The situation is especially dire in those areas outside the barrier, which suffer from overcrowding and lack of municipal services as Palestinians have fled a housing crunch in Arab neighborhoods inside the barrier. Israeli police often do not venture into these areas, and Israeli utilities offer only limited services.
Netanyahu's plans to review the residency of these Palestinians was first reported by Channel 2 TV.
The Israeli official said no decisions have been made. "The prime minister has asked that there be a discussion on the status" of these areas, he said. Asked whether residency rights were included, he said the matter "deserves a serious discussion."
The issue is front page news on all three major Palestinian newspapers and has sent a shockwave through the Palestinian public.
"If this desire by Netanyahu is translated into a decision, then this will be an act of ethnic cleansing because it targets one-third of the Palestinian residents of Jerusalem," said Adnan Husseini, Palestinian minister of Jerusalem affairs.
He said Israeli officials have been pressuring Palestinians in attempts to reduce their numbers in the city. "They demolish houses and don't give permits for building, they besiege the Palestinian quarters in the city. All of this will only lead to more deterioration in the city," Husseini said.
Mohannad Khaled, a resident of Kufur Aqab, a Jerusalem neighborhood located outside the barrier, said his life is tied to the city.
"I pay city taxes all the time, and also the national insurance fees. My work is in Jerusalem, my kids study in the schools of the city, my parents live in the Old City," said Khaled. "If this decision is implemented ... I will be cut off from my life."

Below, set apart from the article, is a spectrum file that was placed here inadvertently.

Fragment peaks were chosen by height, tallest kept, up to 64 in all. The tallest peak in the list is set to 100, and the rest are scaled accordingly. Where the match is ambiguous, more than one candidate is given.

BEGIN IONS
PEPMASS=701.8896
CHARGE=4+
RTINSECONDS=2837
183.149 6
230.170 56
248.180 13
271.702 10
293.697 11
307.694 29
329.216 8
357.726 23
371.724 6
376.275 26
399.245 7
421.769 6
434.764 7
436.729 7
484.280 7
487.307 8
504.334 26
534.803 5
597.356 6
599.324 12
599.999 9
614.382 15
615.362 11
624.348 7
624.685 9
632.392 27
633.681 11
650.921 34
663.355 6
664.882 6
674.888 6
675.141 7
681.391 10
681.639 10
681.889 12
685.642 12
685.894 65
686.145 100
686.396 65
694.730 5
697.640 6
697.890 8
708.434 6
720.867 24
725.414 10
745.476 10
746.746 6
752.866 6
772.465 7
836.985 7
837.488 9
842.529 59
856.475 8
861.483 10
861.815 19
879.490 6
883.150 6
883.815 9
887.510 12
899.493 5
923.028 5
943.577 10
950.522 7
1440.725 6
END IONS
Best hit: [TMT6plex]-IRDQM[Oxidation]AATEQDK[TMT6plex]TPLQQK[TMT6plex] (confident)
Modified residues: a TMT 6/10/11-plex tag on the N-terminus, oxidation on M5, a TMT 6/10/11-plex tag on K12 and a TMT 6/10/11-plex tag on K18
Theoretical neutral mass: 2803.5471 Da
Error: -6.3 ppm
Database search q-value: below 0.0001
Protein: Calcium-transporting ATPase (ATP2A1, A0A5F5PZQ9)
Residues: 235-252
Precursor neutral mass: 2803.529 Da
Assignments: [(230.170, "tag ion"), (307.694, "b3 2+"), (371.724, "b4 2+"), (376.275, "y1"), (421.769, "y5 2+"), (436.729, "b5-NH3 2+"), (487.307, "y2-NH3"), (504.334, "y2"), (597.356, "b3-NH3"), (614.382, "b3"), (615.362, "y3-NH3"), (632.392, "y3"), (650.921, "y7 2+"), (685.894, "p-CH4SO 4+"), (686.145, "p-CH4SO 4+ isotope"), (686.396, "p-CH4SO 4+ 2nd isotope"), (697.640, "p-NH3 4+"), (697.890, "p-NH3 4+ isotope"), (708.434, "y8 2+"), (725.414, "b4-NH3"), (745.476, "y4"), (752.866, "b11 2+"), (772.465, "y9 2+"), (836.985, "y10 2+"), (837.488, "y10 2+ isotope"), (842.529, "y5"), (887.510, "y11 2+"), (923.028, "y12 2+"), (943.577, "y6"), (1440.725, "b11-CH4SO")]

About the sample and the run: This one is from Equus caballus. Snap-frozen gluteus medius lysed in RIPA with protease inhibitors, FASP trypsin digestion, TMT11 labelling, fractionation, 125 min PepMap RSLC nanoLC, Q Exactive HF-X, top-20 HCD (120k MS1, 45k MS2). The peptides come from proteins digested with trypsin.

Violence continued in the West Bank Monday. A Palestinian stabbed an Israeli soldier in the neck and severely wounded him near the West Bank city of Hebron, before being shot and killed by forces, the military said. A few hours later, a Palestinian who attempted to stab a soldier was shot near a Hebron holy site revered by Jews and Muslims, the military said.
Later in the day, a Palestinian was killed in clashes with Israeli forces in the West Bank, Palestinians said.
The latest violence is linked to tensions over a sensitive Jerusalem holy site revered by Jews and Muslims. Palestinians have accused Israel of trying to expand the Jewish presence at the site in violation of decades-old arrangements. Israel adamantly denies such allegations, saying they amount to incitement to violence.
Also Monday, Israeli police blocked Muslim officials from installing security cameras at the city's most sensitive religious site, the officials said, despite a new agreement to place the surveillance equipment there.
U.S. Secretary of State John Kerry announced over the weekend an agreement between Israel and Jordan to install security cameras at the hilltop compound that has been at the center of weeks of unrest.
Netanyahu has welcomed the plan, saying the cameras will prove that Israel is not doing anything wrong at the site.
But Azzam Khatib, director of the Islamic authority that oversees Muslim affairs at the site, said Monday that Israeli police prevented work crews from installing cameras at the entrance to the compound.
Israeli police said they "would not permit tampering with the status quo" at the site, and that the arrangement to set up cameras at the site was still being discussed by officials. "When a decision is made it will be implemented with coordination and approval of all the relevant parties," police spokeswoman Luba Samri said.